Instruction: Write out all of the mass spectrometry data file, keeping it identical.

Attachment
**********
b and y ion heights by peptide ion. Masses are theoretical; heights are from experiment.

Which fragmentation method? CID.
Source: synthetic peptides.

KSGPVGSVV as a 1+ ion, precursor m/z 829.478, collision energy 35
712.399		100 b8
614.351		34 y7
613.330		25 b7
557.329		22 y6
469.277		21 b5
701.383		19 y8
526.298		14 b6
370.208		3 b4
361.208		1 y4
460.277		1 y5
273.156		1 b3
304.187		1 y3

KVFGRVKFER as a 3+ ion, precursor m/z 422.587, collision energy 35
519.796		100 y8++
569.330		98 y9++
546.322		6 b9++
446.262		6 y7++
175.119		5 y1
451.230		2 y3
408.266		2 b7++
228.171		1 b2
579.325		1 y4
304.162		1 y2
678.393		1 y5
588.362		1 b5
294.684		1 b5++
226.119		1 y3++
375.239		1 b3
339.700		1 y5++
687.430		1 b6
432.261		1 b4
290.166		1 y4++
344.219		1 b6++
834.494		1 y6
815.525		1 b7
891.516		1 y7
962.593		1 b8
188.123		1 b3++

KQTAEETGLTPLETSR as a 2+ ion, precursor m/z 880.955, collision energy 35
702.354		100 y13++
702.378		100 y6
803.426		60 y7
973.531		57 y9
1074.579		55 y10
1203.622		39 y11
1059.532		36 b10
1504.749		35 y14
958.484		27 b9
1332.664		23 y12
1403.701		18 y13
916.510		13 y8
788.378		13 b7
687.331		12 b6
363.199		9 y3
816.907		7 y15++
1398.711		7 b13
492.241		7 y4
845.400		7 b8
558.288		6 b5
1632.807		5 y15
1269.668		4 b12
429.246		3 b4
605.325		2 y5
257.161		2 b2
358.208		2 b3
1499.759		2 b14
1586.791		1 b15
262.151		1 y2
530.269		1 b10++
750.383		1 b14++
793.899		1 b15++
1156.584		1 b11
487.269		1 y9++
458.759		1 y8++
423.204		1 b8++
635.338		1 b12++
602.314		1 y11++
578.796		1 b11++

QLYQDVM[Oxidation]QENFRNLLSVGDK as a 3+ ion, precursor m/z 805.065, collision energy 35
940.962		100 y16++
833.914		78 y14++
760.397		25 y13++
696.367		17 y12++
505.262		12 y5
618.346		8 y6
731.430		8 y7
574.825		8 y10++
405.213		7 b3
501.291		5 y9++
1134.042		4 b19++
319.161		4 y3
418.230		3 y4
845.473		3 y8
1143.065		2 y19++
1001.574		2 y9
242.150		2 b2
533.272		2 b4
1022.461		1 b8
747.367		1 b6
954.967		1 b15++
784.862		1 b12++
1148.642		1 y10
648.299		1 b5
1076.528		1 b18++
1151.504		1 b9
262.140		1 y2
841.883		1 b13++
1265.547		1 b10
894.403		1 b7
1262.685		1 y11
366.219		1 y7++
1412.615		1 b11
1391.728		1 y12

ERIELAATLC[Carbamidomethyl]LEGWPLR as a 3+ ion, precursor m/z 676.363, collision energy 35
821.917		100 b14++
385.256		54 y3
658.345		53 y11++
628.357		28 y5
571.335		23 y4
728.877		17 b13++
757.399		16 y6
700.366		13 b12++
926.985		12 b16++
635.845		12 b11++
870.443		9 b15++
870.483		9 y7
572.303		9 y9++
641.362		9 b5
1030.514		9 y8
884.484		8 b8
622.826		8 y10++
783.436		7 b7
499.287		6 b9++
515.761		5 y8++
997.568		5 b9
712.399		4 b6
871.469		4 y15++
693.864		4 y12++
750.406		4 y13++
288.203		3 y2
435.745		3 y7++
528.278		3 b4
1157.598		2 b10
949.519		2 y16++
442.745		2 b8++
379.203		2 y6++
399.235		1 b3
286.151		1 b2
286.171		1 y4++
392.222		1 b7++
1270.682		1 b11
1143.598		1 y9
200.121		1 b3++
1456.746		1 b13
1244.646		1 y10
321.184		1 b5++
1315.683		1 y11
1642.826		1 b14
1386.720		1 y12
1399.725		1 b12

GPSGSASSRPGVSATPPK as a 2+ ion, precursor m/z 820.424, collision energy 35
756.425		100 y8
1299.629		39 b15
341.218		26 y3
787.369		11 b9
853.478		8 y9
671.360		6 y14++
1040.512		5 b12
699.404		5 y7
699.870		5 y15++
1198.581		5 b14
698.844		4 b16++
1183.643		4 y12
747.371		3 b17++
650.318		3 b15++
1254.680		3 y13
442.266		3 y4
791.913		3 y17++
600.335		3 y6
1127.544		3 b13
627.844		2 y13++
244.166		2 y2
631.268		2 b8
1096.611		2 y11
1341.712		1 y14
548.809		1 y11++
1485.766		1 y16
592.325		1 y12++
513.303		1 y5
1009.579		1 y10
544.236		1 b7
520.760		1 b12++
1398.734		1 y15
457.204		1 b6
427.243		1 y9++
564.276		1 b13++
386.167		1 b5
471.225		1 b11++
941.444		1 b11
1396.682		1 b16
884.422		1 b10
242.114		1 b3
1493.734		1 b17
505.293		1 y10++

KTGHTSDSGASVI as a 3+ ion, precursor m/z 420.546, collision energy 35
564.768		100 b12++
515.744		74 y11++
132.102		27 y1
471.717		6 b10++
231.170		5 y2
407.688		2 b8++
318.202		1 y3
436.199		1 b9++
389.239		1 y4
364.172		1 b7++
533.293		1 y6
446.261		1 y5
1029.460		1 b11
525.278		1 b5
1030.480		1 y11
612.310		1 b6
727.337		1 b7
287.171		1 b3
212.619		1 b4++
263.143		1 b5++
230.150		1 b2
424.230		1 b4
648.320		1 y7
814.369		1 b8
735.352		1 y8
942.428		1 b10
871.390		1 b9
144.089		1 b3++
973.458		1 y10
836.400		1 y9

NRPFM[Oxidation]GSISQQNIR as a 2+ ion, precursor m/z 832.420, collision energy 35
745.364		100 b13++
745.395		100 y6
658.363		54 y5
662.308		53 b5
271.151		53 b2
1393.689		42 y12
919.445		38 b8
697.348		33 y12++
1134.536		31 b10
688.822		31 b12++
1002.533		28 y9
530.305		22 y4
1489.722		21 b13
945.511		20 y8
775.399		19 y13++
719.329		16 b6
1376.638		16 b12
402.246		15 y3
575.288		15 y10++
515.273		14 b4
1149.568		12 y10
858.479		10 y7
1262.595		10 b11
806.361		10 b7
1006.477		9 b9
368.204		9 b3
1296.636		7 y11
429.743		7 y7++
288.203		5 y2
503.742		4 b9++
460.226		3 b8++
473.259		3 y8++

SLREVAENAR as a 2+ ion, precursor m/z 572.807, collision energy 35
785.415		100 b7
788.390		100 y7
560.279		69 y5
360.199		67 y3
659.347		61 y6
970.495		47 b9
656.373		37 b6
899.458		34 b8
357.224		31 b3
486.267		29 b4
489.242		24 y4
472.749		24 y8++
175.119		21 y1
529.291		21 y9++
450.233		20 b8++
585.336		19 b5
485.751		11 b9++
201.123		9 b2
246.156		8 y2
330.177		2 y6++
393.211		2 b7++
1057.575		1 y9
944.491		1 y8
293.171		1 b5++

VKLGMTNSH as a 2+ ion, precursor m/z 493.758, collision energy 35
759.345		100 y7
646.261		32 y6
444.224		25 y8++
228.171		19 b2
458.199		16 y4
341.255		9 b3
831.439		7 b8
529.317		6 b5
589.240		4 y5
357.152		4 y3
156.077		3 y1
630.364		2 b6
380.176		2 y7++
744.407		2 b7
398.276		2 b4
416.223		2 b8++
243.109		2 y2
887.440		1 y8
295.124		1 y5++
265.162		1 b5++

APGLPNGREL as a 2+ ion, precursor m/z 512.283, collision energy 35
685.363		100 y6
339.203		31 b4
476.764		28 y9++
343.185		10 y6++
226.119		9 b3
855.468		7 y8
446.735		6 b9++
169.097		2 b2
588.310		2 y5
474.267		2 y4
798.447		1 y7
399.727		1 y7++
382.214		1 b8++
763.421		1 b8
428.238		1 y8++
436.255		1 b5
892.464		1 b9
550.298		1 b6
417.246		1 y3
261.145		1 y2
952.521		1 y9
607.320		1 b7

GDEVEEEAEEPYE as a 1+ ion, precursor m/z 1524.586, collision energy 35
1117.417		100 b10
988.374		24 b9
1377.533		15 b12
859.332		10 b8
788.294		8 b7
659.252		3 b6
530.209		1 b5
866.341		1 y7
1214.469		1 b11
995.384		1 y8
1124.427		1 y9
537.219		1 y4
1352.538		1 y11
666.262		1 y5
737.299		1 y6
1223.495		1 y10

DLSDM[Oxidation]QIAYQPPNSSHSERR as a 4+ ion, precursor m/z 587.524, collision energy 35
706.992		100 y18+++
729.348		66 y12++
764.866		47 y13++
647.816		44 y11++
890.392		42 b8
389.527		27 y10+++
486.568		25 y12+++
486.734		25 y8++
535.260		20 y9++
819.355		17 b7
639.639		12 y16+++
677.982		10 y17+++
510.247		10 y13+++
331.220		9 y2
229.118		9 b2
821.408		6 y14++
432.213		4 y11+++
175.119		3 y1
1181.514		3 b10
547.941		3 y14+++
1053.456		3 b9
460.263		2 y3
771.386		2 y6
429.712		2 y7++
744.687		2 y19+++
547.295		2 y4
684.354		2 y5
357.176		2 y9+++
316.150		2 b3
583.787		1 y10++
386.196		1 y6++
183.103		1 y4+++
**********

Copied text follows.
b and y ion heights by peptide ion. Masses are theoretical; heights are from experiment.

Which fragmentation method? CID.
Source: synthetic peptides.

KSGPVGSVV as a 1+ ion, precursor m/z 829.478, collision energy 35
712.399		100 b8
614.351		34 y7
613.330		25 b7
557.329		22 y6
469.277		21 b5
701.383		19 y8
526.298		14 b6
370.208		3 b4
361.208		1 y4
460.277		1 y5
273.156		1 b3
304.187		1 y3

KVFGRVKFER as a 3+ ion, precursor m/z 422.587, collision energy 35
519.796		100 y8++
569.330		98 y9++
546.322		6 b9++
446.262		6 y7++
175.119		5 y1
451.230		2 y3
408.266		2 b7++
228.171		1 b2
579.325		1 y4
304.162		1 y2
678.393		1 y5
588.362		1 b5
294.684		1 b5++
226.119		1 y3++
375.239		1 b3
339.700		1 y5++
687.430		1 b6
432.261		1 b4
290.166		1 y4++
344.219		1 b6++
834.494		1 y6
815.525		1 b7
891.516		1 y7
962.593		1 b8
188.123		1 b3++

KQTAEETGLTPLETSR as a 2+ ion, precursor m/z 880.955, collision energy 35
702.354		100 y13++
702.378		100 y6
803.426		60 y7
973.531		57 y9
1074.579		55 y10
1203.622		39 y11
1059.532		36 b10
1504.749		35 y14
958.484		27 b9
1332.664		23 y12
1403.701		18 y13
916.510		13 y8
788.378		13 b7
687.331		12 b6
363.199		9 y3
816.907		7 y15++
1398.711		7 b13
492.241		7 y4
845.400		7 b8
558.288		6 b5
1632.807		5 y15
1269.668		4 b12
429.246		3 b4
605.325		2 y5
257.161		2 b2
358.208		2 b3
1499.759		2 b14
1586.791		1 b15
262.151		1 y2
530.269		1 b10++
750.383		1 b14++
793.899		1 b15++
1156.584		1 b11
487.269		1 y9++
458.759		1 y8++
423.204		1 b8++
635.338		1 b12++
602.314		1 y11++
578.796		1 b11++

QLYQDVM[Oxidation]QENFRNLLSVGDK as a 3+ ion, precursor m/z 805.065, collision energy 35
940.962		100 y16++
833.914		78 y14++
760.397		25 y13++
696.367		17 y12++
505.262		12 y5
618.346		8 y6
731.430		8 y7
574.825		8 y10++
405.213		7 b3
501.291		5 y9++
1134.042		4 b19++
319.161		4 y3
418.230		3 y4
845.473		3 y8
1143.065		2 y19++
1001.574		2 y9
242.150		2 b2
533.272		2 b4
1022.461		1 b8
747.367		1 b6
954.967		1 b15++
784.862		1 b12++
1148.642		1 y10
648.299		1 b5
1076.528		1 b18++
1151.504		1 b9
262.140		1 y2
841.883		1 b13++
1265.547		1 b10
894.403		1 b7
1262.685		1 y11
366.219		1 y7++
1412.615		1 b11
1391.728		1 y12

ERIELAATLC[Carbamidomethyl]LEGWPLR as a 3+ ion, precursor m/z 676.363, collision energy 35
821.917		100 b14++
385.256		54 y3
658.345		53 y11++
628.357		28 y5
571.335		23 y4
728.877		17 b13++
757.399		16 y6
700.366		13 b12++
926.985		12 b16++
635.845		12 b11++
870.443		9 b15++
870.483		9 y7
572.303		9 y9++
641.362		9 b5
1030.514		9 y8
884.484		8 b8
622.826		8 y10++
783.436		7 b7
499.287		6 b9++
515.761		5 y8++
997.568		5 b9
712.399		4 b6
871.469		4 y15++
693.864		4 y12++
750.406		4 y13++
288.203		3 y2
435.745		3 y7++
528.278		3 b4
1157.598		2 b10
949.519		2 y16++
442.745		2 b8++
379.203		2 y6++
399.235		1 b3
286.151		1 b2
286.171		1 y4++
392.222		1 b7++
1270.682		1 b11
1143.598		1 y9
200.121		1 b3++
1456.746		1 b13
1244.646		1 y10
321.184		1 b5++
1315.683		1 y11
1642.826		1 b14
1386.720		1 y12
1399.725		1 b12

GPSGSASSRPGVSATPPK as a 2+ ion, precursor m/z 820.424, collision energy 35
756.425		100 y8
1299.629		39 b15
341.218		26 y3
787.369		11 b9
853.478		8 y9
671.360		6 y14++
1040.512		5 b12
699.404		5 y7
699.870		5 y15++
1198.581		5 b14
698.844		4 b16++
1183.643		4 y12
747.371		3 b17++
650.318		3 b15++
1254.680		3 y13
442.266		3 y4
791.913		3 y17++
600.335		3 y6
1127.544		3 b13
627.844		2 y13++
244.166		2 y2
631.268		2 b8
1096.611		2 y11
1341.712		1 y14
548.809		1 y11++
1485.766		1 y16
592.325		1 y12++
513.303		1 y5
1009.579		1 y10
544.236		1 b7
520.760		1 b12++
1398.734		1 y15
457.204		1 b6
427.243		1 y9++
564.276		1 b13++
386.167		1 b5
471.225		1 b11++
941.444		1 b11
1396.682		1 b16
884.422		1 b10
242.114		1 b3
1493.734		1 b17
505.293		1 y10++

KTGHTSDSGASVI as a 3+ ion, precursor m/z 420.546, collision energy 35
564.768		100 b12++
515.744		74 y11++
132.102		27 y1
471.717		6 b10++
231.170		5 y2
407.688		2 b8++
318.202		1 y3
436.199		1 b9++
389.239		1 y4
364.172		1 b7++
533.293		1 y6
446.261		1 y5
1029.460		1 b11
525.278		1 b5
1030.480		1 y11
612.310		1 b6
727.337		1 b7
287.171		1 b3
212.619		1 b4++
263.143		1 b5++
230.150		1 b2
424.230		1 b4
648.320		1 y7
814.369		1 b8
735.352		1 y8
942.428		1 b10
871.390		1 b9
144.089		1 b3++
973.458		1 y10
836.400		1 y9

NRPFM[Oxidation]GSISQQNIR as a 2+ ion, precursor m/z 832.420, collision energy 35
745.364		100 b13++
745.395		100 y6
658.363		54 y5
662.308		53 b5
271.151		53 b2
1393.689		42 y12
919.445		38 b8
697.348		33 y12++
1134.536		31 b10
688.822		31 b12++
1002.533		28 y9
530.305		22 y4
1489.722		21 b13
945.511		20 y8
775.399		19 y13++
719.329		16 b6
1376.638		16 b12
402.246		15 y3
575.288		15 y10++
515.273		14 b4
1149.568		12 y10
858.479		10 y7
1262.595		10 b11
806.361		10 b7
1006.477		9 b9
368.204		9 b3
1296.636		7 y11
429.743		7 y7++
288.203		5 y2
503.742		4 b9++
460.226		3 b8++
473.259		3 y8++

SLREVAENAR as a 2+ ion, precursor m/z 572.807, collision energy 35
785.415		100 b7
788.390		100 y7
560.279		69 y5
360.199		67 y3
659.347		61 y6
970.495		47 b9
656.373		37 b6
899.458		34 b8
357.224		31 b3
486.267		29 b4
489.242		24 y4
472.749		24 y8++
175.119		21 y1
529.291		21 y9++
450.233		20 b8++
585.336		19 b5
485.751		11 b9++
201.123		9 b2
246.156		8 y2
330.177		2 y6++
393.211		2 b7++
1057.575		1 y9
944.491		1 y8
293.171		1 b5++

VKLGMTNSH as a 2+ ion, precursor m/z 493.758, collision energy 35
759.345		100 y7
646.261		32 y6
444.224		25 y8++
228.171		19 b2
458.199		16 y4
341.255		9 b3
831.439		7 b8
529.317		6 b5
589.240		4 y5
357.152		4 y3
156.077		3 y1
630.364		2 b6
380.176		2 y7++
744.407		2 b7
398.276		2 b4
416.223		2 b8++
243.109		2 y2
887.440		1 y8
295.124		1 y5++
265.162		1 b5++

APGLPNGREL as a 2+ ion, precursor m/z 512.283, collision energy 35
685.363		100 y6
339.203		31 b4
476.764		28 y9++
343.185		10 y6++
226.119		9 b3
855.468		7 y8
446.735		6 b9++
169.097		2 b2
588.310		2 y5
474.267		2 y4
798.447		1 y7
399.727		1 y7++
382.214		1 b8++
763.421		1 b8
428.238		1 y8++
436.255		1 b5
892.464		1 b9
550.298		1 b6
417.246		1 y3
261.145		1 y2
952.521		1 y9
607.320		1 b7

GDEVEEEAEEPYE as a 1+ ion, precursor m/z 1524.586, collision energy 35
1117.417		100 b10
988.374		24 b9
1377.533		15 b12
859.332		10 b8
788.294		8 b7
659.252		3 b6
530.209		1 b5
866.341		1 y7
1214.469		1 b11
995.384		1 y8
1124.427		1 y9
537.219		1 y4
1352.538		1 y11
666.262		1 y5
737.299		1 y6
1223.495		1 y10

DLSDM[Oxidation]QIAYQPPNSSHSERR as a 4+ ion, precursor m/z 587.524, collision energy 35
706.992		100 y18+++
729.348		66 y12++
764.866		47 y13++
647.816		44 y11++
890.392		42 b8
389.527		27 y10+++
486.568		25 y12+++
486.734		25 y8++
535.260		20 y9++
819.355		17 b7
639.639		12 y16+++
677.982		10 y17+++
510.247		10 y13+++
331.220		9 y2
229.118		9 b2
821.408		6 y14++
432.213		4 y11+++
175.119		3 y1
1181.514		3 b10
547.941		3 y14+++
1053.456		3 b9
460.263		2 y3
771.386		2 y6
429.712		2 y7++
744.687		2 y19+++
547.295		2 y4
684.354		2 y5
357.176		2 y9+++
316.150		2 b3
583.787		1 y10++
386.196		1 y6++
183.103		1 y4+++